Supreme Court Says Couple Can Continue Wrongful Death Lawsuit Over Destruction Of Frozen Embryos

( – A state Supreme Court is bringing the abortion debate back into the news cycle. Alabama justices affirmed the state’s incredibly pro-life Wrongful Death Of A Minor Act and an amendment passed in 2018 to the state’s constitution which qualifies embryos as unborn children for legal purposes.

The 8-1 ruling was in response to an appeal wherein the lower court had dismissed the case; the case will now be allowed to proceed on the merits. The Alabama Supreme Court left several issues to be determined by those courts.

The case stems from destruction of several human embryos due to an accident. The families in question sued the clinic for negligence and wrongful death. The defendants had the case dismissed on the grounds that wrongful death doesn’t apply to embryos outside the body. This ruling reverses that position.

Justice Mitchell, writing for the majority, noted that fertilized embryos are considered “unborn children” in the state of Alabama, regardless of whether or not they’re in a womb. He drew attention to the state’s constitutional amendment and the Wrongful Death Of A Minor Act which are both relevant legislation. Mitchell wrote that the court was restrained from enacting limitations or otherwise creatively interpreting the text while arguing that the text makes “sweeping and unqualified” protections for embryos a fixture in Alabama law.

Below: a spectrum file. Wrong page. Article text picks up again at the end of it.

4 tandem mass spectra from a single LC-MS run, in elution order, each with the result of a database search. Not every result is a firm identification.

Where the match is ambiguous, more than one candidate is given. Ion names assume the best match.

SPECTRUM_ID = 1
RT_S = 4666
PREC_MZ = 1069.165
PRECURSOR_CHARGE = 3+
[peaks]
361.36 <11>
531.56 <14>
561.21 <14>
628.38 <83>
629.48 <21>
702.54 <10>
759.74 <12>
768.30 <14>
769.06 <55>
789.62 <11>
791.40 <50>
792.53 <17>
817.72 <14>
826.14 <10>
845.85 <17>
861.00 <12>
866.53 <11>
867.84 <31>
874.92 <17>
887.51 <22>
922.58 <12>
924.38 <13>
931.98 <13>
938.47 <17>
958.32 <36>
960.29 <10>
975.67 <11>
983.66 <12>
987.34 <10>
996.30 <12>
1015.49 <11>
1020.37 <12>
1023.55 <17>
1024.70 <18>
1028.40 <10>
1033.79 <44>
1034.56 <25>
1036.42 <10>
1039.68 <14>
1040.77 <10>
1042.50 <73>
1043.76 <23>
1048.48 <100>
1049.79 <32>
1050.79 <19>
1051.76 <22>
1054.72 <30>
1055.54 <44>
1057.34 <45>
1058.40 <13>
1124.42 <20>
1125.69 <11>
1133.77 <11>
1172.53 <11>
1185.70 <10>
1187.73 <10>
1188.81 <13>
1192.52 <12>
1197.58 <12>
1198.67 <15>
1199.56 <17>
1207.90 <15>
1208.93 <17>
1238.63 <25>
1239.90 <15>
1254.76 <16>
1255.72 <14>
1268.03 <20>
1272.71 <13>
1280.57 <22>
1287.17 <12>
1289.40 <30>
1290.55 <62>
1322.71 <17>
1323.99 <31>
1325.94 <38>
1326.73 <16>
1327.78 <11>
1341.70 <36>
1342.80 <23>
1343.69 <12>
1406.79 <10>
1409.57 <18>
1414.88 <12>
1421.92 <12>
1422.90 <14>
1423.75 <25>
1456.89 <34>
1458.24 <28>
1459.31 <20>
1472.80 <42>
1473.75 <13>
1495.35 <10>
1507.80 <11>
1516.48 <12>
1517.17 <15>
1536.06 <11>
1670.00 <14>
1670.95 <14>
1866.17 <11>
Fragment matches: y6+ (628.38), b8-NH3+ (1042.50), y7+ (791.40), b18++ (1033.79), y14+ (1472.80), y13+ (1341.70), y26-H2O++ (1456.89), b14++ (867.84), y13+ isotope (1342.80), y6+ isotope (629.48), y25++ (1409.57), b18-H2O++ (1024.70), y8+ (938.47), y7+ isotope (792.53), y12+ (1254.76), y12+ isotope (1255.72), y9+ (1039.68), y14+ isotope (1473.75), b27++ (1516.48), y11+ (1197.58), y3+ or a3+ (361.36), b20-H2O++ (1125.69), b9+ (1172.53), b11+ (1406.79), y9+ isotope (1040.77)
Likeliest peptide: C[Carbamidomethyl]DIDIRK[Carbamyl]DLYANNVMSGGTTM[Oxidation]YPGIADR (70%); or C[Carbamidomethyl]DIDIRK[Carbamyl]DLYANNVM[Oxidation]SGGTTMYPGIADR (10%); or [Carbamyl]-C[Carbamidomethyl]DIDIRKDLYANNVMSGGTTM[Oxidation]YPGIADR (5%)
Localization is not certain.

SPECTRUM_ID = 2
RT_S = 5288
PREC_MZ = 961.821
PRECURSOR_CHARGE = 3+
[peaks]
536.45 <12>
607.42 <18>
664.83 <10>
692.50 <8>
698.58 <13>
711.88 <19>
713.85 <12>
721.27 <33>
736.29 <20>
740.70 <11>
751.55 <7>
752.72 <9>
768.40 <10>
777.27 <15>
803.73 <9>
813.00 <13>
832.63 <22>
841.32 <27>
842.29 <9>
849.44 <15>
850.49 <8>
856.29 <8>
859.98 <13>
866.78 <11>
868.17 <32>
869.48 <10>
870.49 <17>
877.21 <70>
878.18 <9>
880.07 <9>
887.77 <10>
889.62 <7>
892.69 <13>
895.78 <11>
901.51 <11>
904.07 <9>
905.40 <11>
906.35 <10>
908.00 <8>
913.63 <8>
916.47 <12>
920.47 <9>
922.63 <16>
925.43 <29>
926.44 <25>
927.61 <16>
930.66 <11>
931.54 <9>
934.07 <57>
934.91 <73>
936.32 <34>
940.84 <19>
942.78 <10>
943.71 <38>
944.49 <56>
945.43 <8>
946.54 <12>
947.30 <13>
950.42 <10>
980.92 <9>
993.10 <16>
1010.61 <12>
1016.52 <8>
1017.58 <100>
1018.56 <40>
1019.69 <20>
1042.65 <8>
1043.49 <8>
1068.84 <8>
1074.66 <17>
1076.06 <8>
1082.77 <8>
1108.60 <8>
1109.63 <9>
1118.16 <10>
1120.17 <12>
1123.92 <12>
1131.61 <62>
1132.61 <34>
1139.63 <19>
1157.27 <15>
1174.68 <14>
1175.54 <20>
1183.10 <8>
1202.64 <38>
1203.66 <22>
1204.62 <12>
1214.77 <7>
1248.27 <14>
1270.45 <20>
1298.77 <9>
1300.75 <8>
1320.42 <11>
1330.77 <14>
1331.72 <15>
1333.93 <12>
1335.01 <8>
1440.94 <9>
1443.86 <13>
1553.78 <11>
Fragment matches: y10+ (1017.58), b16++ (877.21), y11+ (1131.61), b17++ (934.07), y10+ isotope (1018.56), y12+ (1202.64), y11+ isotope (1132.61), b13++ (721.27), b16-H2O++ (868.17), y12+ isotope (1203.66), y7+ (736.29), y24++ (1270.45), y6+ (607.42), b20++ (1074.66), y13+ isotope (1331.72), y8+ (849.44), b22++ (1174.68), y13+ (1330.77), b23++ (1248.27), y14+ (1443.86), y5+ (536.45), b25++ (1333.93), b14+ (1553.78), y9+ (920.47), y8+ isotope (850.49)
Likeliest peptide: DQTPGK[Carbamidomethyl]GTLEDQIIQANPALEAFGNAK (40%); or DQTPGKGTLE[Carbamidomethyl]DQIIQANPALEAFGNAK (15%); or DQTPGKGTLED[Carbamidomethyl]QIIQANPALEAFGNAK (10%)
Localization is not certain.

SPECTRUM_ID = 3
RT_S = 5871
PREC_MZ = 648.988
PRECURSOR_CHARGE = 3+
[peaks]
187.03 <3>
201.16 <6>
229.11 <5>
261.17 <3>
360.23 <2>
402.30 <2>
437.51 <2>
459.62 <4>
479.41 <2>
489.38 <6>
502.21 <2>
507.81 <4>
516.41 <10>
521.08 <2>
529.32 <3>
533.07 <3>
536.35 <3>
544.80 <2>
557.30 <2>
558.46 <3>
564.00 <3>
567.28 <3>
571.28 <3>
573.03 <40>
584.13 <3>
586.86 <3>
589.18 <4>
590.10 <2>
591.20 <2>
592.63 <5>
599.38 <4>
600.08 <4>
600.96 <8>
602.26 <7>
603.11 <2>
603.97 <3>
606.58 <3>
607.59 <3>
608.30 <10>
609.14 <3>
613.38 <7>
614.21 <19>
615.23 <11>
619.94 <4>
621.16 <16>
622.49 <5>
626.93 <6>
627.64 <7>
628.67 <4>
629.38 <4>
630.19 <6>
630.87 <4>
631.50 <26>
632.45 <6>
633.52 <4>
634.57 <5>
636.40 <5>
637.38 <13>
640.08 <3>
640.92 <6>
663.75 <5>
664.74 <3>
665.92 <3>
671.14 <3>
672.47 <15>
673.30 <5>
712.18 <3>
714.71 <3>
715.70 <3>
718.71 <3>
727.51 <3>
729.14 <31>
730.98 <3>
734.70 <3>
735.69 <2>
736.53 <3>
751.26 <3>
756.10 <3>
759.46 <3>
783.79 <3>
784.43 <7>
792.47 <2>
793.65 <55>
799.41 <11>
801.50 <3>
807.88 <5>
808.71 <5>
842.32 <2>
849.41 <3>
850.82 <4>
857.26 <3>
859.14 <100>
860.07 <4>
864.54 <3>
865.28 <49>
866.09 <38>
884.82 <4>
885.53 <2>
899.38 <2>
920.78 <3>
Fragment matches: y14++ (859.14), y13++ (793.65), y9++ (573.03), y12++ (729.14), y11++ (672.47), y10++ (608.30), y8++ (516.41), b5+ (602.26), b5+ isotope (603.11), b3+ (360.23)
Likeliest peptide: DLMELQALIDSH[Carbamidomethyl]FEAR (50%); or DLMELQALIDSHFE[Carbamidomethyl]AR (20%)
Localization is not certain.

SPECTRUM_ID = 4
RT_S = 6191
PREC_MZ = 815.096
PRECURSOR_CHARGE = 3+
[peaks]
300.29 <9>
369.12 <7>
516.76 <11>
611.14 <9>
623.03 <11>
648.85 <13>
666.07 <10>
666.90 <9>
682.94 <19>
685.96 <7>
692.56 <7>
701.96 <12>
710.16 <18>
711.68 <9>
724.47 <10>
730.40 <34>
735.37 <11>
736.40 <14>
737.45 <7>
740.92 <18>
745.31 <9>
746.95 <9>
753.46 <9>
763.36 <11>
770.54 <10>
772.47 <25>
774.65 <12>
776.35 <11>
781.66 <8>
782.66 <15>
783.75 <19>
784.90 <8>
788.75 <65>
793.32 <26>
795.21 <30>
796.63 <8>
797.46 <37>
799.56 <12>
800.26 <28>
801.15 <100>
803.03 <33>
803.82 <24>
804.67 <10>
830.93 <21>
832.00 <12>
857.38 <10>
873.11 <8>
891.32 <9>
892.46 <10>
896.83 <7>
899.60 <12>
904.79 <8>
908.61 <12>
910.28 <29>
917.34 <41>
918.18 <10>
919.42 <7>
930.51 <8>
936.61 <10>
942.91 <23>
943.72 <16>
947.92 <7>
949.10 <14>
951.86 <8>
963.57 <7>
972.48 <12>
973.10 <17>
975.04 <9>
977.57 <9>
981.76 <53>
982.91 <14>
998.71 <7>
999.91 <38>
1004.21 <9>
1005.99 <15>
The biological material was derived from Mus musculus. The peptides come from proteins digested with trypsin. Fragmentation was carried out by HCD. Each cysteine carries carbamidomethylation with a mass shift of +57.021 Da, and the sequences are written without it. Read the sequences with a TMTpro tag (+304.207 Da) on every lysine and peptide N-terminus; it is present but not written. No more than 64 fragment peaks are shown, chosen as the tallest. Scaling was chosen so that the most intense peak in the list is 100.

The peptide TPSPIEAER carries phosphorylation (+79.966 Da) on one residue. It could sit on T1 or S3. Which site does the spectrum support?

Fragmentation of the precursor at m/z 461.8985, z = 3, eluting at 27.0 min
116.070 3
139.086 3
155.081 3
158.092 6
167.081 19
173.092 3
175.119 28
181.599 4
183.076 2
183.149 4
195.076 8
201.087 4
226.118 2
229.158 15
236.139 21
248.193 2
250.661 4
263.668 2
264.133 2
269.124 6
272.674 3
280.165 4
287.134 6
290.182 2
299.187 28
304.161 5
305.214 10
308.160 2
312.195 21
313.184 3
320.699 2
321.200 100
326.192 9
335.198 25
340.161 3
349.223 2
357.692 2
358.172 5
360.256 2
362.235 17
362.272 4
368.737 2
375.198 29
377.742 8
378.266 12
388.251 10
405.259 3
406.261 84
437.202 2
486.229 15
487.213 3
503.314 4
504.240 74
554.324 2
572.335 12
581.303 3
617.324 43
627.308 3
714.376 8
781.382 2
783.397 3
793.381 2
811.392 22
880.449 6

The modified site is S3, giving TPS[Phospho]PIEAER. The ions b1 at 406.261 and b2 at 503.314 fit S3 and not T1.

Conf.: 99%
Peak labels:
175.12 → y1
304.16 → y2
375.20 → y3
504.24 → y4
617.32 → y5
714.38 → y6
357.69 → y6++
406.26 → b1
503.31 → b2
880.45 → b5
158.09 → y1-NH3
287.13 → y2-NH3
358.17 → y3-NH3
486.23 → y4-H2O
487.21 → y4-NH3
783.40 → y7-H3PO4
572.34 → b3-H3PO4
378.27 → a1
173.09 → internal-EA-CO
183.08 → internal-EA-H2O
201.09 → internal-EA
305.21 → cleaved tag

The dissenting opinion by Justice Greg Cook said that the ruling would severely impact the practice of regular in vitro fertilization (IVF), the standard of care for specific types of fertility issues. In his dissent, he said that this court is alone in affirming that embryos are considered legally protected humans.

A co-current opinion filed by Chief Justice Tom Parker again drew attention to the letter of the law in Alabama’s state constitution, suggesting that they are charged to regard every unborn life as a potentially viable human. He also referenced multiple bible verses, specifically suggesting the text of Jeremiah 1:5 was effectively enshrined into law. He also quoted Genesis and Exodus, drawing criticism.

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